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Washington sends more aid to Syrian opposition

Washington has pledged more aid to the Syrian opposition. The United States plans to send $45 million more to Syria, but the direct military aid the rebels seek is not forthcoming.

GettyImages 152898942 Syrian rebel fighters take their position during fighting with government troops in the old city of Aleppo on September 28, 2012. Syrian rebels advanced on several fronts in their campaign to seize Aleppo, but without a significant breakthrough after hours of fierce fighting, commanders in the northern city told AFP. AFP PHOTO/MIGUEL MEDINA (Photo credit should read MIGUEL MEDINA/AFP/GettyImages)

Schwere Gefechte in Aleppo

U.S. Secretary of State Hillary Clinton told the informal Friends of Syria group in New York on Friday that the United States would provide an additional $45 million (35 million euros) to the Syrian opposition.

The announcement came on day two of what the rebels have declared a "decisive battle" in Syria's largest city, Aleppo. The opposition was reportedly locked into hours of fierce fighting on Friday.

More aid on the way

The extra support from Washington will be broken into $30 million (23.3 million euros) for help getting supplies and medical services to "the people suffering under the relentless assaults," Clinton said.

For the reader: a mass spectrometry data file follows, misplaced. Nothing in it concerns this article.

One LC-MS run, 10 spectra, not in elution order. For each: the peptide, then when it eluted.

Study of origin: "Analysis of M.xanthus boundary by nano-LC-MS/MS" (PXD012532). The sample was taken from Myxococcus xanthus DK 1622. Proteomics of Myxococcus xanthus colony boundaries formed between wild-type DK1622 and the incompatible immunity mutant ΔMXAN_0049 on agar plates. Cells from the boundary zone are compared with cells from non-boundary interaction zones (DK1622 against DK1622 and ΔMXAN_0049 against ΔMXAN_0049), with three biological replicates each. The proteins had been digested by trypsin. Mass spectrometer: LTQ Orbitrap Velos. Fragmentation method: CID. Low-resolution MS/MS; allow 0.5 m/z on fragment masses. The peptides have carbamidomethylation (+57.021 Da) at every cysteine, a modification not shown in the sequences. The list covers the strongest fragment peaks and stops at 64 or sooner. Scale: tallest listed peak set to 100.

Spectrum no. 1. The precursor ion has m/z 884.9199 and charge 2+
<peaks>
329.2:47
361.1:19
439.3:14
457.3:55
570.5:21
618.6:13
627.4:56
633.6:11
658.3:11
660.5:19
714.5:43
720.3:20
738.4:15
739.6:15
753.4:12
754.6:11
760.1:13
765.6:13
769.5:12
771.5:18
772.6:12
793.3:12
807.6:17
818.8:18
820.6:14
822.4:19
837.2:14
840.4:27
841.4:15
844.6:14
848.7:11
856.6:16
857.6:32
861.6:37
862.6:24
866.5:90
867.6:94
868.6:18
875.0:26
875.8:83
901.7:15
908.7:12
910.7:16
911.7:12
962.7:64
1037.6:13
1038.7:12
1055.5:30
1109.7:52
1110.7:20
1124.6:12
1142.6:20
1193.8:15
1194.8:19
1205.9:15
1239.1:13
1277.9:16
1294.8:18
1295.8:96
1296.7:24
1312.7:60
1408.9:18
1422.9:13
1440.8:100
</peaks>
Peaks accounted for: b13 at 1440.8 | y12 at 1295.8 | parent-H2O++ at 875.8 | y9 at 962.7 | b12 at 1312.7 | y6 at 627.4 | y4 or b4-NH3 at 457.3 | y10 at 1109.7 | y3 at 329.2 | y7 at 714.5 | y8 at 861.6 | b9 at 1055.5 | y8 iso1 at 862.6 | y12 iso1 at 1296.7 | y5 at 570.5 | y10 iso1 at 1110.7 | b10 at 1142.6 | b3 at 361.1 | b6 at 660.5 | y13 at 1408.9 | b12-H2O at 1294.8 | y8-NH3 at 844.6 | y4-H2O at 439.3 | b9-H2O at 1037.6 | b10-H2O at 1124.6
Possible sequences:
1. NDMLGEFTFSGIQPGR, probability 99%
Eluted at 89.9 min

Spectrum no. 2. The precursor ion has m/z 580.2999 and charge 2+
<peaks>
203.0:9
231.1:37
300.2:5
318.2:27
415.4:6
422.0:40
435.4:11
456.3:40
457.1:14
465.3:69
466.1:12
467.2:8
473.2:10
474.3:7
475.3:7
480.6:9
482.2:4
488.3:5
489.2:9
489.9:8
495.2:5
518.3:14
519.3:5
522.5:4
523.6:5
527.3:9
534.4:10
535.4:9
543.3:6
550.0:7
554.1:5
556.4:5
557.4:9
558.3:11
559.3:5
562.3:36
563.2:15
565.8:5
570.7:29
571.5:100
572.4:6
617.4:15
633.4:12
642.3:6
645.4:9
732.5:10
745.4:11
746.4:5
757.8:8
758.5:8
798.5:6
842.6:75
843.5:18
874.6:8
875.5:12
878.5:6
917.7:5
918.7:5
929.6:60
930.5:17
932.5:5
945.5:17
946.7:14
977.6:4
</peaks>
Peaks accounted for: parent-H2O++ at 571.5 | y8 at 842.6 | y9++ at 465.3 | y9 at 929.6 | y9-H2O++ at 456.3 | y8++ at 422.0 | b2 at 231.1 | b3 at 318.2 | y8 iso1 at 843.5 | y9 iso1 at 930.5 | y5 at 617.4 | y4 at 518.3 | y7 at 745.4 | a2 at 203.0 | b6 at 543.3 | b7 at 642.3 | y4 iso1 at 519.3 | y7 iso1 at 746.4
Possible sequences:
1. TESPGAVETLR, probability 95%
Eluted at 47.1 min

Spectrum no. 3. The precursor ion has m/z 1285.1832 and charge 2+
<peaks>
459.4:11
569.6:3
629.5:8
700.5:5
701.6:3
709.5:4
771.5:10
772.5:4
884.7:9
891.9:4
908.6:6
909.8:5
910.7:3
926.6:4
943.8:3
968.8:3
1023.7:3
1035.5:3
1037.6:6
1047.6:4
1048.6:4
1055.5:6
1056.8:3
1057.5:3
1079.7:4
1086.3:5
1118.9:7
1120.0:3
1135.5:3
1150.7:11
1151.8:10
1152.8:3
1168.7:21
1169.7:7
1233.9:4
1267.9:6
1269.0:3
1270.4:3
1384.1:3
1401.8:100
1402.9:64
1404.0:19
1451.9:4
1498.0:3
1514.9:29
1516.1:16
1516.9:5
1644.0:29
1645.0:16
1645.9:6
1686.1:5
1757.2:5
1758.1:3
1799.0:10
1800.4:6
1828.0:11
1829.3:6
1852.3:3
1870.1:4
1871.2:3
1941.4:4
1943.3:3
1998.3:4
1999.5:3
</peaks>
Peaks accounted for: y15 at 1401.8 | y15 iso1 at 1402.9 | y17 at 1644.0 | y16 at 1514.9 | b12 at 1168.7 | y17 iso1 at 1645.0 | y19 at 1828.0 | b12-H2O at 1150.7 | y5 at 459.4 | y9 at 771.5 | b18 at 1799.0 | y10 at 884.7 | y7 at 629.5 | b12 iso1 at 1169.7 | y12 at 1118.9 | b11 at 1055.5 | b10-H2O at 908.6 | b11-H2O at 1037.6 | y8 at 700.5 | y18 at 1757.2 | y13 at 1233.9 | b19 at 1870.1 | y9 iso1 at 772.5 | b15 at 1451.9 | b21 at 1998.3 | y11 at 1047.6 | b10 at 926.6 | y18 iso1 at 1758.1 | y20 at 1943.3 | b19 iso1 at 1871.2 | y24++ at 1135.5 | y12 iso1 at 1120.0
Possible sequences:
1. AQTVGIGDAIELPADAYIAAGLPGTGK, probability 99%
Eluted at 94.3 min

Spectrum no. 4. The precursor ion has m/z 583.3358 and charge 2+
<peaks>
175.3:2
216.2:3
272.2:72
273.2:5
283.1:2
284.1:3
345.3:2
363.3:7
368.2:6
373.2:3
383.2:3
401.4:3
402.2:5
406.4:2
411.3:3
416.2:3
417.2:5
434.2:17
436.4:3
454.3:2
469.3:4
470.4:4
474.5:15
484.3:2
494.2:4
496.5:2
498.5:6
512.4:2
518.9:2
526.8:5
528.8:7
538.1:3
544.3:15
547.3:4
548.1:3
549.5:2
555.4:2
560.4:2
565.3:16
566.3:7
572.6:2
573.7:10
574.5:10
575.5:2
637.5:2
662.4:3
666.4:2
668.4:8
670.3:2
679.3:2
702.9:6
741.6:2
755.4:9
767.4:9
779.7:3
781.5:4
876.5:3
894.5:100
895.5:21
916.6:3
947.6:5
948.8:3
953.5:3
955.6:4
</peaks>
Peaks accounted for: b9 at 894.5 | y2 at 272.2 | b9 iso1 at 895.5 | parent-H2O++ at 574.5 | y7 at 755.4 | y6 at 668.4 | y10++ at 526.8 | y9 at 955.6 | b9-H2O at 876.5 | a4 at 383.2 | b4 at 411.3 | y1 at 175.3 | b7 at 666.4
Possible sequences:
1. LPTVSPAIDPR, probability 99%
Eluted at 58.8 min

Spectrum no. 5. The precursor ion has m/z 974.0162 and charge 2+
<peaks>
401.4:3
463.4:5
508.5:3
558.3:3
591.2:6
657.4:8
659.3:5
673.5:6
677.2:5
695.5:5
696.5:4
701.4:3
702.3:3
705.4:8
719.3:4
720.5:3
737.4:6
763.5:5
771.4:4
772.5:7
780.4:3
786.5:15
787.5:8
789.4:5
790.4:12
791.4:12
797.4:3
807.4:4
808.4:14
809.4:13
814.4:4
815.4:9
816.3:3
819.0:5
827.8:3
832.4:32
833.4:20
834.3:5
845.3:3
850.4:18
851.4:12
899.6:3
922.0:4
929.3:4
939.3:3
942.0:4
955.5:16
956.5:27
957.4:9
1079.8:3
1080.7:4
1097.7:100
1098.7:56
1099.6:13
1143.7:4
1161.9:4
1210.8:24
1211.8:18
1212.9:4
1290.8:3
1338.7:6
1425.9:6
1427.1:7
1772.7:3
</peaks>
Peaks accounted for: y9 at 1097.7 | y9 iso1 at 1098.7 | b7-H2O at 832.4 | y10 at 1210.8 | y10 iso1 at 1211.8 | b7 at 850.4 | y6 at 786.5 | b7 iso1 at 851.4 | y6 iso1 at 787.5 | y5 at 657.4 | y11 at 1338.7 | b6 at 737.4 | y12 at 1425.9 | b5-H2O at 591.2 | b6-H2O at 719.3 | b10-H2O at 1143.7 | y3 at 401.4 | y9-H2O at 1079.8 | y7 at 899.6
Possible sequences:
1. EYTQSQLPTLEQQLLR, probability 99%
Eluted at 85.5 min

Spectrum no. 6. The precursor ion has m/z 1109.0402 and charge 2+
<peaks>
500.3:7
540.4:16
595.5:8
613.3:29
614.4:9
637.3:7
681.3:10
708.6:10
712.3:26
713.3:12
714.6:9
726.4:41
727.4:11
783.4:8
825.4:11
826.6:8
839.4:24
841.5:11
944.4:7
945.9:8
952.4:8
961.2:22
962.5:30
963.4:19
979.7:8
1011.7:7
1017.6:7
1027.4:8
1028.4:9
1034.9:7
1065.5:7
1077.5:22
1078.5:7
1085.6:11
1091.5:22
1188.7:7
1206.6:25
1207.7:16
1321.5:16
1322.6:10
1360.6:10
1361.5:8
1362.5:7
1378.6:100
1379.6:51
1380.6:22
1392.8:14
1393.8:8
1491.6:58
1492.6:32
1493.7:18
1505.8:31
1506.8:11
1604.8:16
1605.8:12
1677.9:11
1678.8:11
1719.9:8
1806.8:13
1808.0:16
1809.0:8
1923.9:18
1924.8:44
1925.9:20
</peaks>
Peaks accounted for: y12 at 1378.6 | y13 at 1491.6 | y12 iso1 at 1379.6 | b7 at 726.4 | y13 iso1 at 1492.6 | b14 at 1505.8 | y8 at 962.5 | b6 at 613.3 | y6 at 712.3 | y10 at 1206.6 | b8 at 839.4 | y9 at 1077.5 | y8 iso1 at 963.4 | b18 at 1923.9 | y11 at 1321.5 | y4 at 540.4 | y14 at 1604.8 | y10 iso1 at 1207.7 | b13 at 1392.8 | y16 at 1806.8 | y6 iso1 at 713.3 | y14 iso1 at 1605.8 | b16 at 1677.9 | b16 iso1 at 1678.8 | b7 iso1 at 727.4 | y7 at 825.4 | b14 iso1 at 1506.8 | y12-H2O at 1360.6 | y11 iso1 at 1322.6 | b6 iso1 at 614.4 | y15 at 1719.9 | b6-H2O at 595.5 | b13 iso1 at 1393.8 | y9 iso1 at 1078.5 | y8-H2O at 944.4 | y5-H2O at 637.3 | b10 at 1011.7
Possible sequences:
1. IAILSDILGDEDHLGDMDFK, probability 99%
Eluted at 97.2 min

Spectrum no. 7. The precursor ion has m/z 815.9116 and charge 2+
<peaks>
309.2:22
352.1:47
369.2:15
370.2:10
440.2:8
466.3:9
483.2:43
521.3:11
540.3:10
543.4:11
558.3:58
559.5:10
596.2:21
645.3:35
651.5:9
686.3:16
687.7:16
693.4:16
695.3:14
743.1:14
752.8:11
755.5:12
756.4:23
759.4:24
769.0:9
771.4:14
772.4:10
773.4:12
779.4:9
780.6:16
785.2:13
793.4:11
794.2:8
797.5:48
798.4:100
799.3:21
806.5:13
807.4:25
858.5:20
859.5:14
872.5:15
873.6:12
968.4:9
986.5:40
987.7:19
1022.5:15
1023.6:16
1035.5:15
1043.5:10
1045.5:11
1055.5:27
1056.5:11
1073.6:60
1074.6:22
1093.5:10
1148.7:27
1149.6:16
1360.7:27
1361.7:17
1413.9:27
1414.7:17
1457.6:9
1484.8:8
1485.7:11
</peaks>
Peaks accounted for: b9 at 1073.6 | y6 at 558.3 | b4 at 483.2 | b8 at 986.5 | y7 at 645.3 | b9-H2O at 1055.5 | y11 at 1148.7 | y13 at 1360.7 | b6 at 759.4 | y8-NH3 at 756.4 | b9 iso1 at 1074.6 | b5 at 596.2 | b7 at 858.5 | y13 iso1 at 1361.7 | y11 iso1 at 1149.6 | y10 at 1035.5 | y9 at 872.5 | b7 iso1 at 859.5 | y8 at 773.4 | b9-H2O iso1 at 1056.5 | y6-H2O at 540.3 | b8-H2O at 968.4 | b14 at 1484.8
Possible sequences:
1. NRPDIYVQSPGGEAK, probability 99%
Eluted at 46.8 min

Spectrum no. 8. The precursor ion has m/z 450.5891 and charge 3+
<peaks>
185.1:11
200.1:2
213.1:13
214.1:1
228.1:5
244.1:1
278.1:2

The remaining $15 million (11.6 million euros) will be sent to "support Syrian civilian groups," she added.

The additional aid brings the U.S. commitment in humanitarian funding for Syria to over $130 million (101 million euros) and the non-lethal aid to opposition groups to almost $45 million (35 million euros).

"The United States is directing our efforts to support those brave Syrians who are laying the groundwork for a democratic transition from the ground up," Clinton said, pointing to the need to rebuild homes and reopen schools.

Rebels wanted more

Friday's announcement was still a far cry from the military aid the rebels have been requesting in order to set up safe havens for civilians.

Such aid would require a mandate from the U.S. Security Council. With Russia and China wielding their veto power on this matter, such a mandate is unlikely.

Western powers have said they will not supply the Syrian rebels with weapons.

The 18-month-old uprising against Syrian President Bashar Assad has spiraled into civil war, claiming more than 30,000 lives.

tm/mr (AP, AFP, Reuters)